Kyrgyzstan: Fresh arrest shows how screws are tightening on civil society
Ruziyev has been active highlighting police abuse for decades.
Security services agents were waiting for veteran rights activist Kamil Ruziyev as he emerged from a courthouse in Karakol, a city in Kyrgyzstan’s Issyk-Kul region, on the evening of May 29.
Ruziyev, 56, had just filed his lawsuit against the State Committee for National Security, or GKNB, on the grounds that they had refused to address his complaints about allegedly being threatened at gunpoint by a now-dismissed investigator. In order for the suit to be processed, Ruziyev was required to hand over his passport.
That was all the excuse the lurking GKNB operatives needed. The moment Ruziyev had taken a few steps outside the courthouse, they picked him up for being in public without an ID. It was only after Ruziyev was placed in custody that he was able to definitively provide evidence of his identity. At that point, the GKNB changed tack, charging him with fraud and forging documents. Or at least that’s what they told reporters they were doing.
When Ruziyev turned up in court on May 31, the story took another turn. Now the charges of fraud had disappeared from the docket. He was, the judge said, only being summoned as a witness in an ongoing criminal case.
This provoked howls out outrage from his peers and his legal representative, since there are no legal grounds for holding witnesses in custody.
“In the court documents, there was no talk about suspicion of fraud, only the forgery of documents. The GKNB probably mistakenly sent out the information. We will file a complaint in the appeal to state that the detention was unlawful,” Ruziyev’s lawyer, Asantur Moldogaziyev, told Eurasianet.
When required to do so, an investigator in court offered yet another explanation. The authorities were required to hold Ruziyev, he said, because he had ignored summons to assist in an ongoing investigation. Moldogaziyev said that Ruziyev had told the investigator that he would be unable to abide by the summons because he was tied up with the lawsuit hearing. Ruziyev has been routinely called in for questioning by law enforcement authorities, invariably always at inconvenient times.
The judge ruled to place Ruziyev under house arrest, thereby releasing him from the detention facility, but declined the lawyer’s request for the activist to be allowed free on condition he not leave the locality.
Ruziyev is in little doubt this episode is the result of his work. For the best part of two decades, he has been a thorn in the side of law enforcement authorities, having documented multiple cases of abuse.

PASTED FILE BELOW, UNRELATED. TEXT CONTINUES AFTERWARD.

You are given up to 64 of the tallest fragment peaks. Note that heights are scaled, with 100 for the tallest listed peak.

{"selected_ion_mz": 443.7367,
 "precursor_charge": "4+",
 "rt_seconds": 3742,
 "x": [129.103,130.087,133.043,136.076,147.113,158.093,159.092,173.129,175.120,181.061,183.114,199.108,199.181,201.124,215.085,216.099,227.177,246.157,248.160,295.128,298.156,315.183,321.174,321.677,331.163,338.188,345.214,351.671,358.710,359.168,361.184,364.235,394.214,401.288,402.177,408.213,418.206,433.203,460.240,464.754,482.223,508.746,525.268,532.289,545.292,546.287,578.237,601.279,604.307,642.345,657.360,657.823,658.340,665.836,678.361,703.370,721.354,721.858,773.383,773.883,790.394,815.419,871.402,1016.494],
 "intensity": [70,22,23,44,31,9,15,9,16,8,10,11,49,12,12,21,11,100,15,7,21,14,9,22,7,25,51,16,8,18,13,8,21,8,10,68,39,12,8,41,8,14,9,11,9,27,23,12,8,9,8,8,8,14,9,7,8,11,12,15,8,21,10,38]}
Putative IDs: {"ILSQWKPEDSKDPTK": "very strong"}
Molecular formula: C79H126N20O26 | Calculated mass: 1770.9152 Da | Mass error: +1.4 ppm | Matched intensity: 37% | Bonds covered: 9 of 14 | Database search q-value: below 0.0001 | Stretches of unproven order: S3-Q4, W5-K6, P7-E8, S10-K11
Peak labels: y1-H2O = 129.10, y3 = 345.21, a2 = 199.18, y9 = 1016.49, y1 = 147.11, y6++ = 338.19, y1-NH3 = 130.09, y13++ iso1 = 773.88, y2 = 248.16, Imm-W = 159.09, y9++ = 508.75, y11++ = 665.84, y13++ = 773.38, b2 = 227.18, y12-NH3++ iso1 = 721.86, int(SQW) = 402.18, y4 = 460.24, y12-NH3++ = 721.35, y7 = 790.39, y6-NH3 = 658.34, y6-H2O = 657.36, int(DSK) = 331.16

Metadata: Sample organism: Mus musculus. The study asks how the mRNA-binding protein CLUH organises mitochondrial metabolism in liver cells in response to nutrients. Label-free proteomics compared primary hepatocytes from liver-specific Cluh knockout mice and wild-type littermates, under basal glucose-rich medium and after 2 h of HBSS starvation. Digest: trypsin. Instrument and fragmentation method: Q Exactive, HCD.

Tolekan Ismailova, head of the Bir Duino rights group, urged people to hold rallies for Ruziyev in solidarity, as well as to contact lawmakers and the ombudsman.
“Colleagues, friends, this outrageous and illegal detention of the rights advocate Kamil Ruziyev for his activism is a clear breach of authority by GKNB operatives,” Ismailova wrote.
Assol Moldokmatova, a popular TV presenter, took up the gauntlet and responded to that appeal by contacting the ombudsman, Tokon Mamytov, and a number of parliamentarians, all of whom promised to investigate the situation.
“Kyrgyzstanis! I appeal to you to share this information! We are united and we are strong. Let us not let Kamil Ruziyev down! He defended so many Kyrgyzstanis over the years, how can we allow these reprisals against Kamil,” Moldokmatova wrote.
The aware-raising campaign then spread on social media with many changing their profile pictures to an image of Ruziyev accompanied by the hashtag #freeKamilRuziev.
This case bears some ominous echoes of the long-running saga involving Azimjan Askarov, an ethnic Uzbek from the south of the country who has been languishing in prison for the last decade on flakily substantiated murder charges.
Like Ruziyev, Askarov angered powerful enemies through activism aimed at exposing, in often embarrassing manner, the corruption and arbitrary excesses of the police.
In one case in 2006, two residents in the town of Bazar-Korgon, who had been tortured into confessing to murder, were cleared after Askarov managed on the first day of the trial to produce the alleged victim, Mairam Zahirov, who was alive and well.
A recently created nongovernmental group called Resistance to Political Repressions Committee noted that Ruziyev is only one of two rights activists to be targeted by what they termed repressive and suspicious behavior from the authorities. On May 28, the GKNB conducted a search of the offices of Kalicha Omuraliyeva. Before she became director of the municipality department overseeing the parks of Bishkek, Omuraliyeva had spent years campaigning to promote the preservation of green spaces in the city. It was this very activism that earned her the job, in fact. She is now being investigated on charges of bribery.
The actions against “Omuraliyeva and the more recent detention of Karakol activist Kamul Ruziyev are a veritable assault on the most active representatives of civil society carried out with the intent to discredit those who work to reveal corruption in law enforcement and municipal bodies,” the committee said in a statement.
Ruziyev’s son, Azat, said he believes his father’s arrest is an act of vengeance perpetrated by former GKNB investigator Bakhtiyar Tokushev, who was dismissed from his job after making repeated violent threats. During one alleged episode, Tokushev pointed a gun at Ruziyev’s head.
Azat Ruziyev said their family will now take the case up with a wide range of international organizations, including advocacy groups like Human Rights Watch, as well as official entities like the United Nations and the Organization for Security and Cooperation in Europe.
Ayzirek Imanaliyeva is a journalist based in Bishkek.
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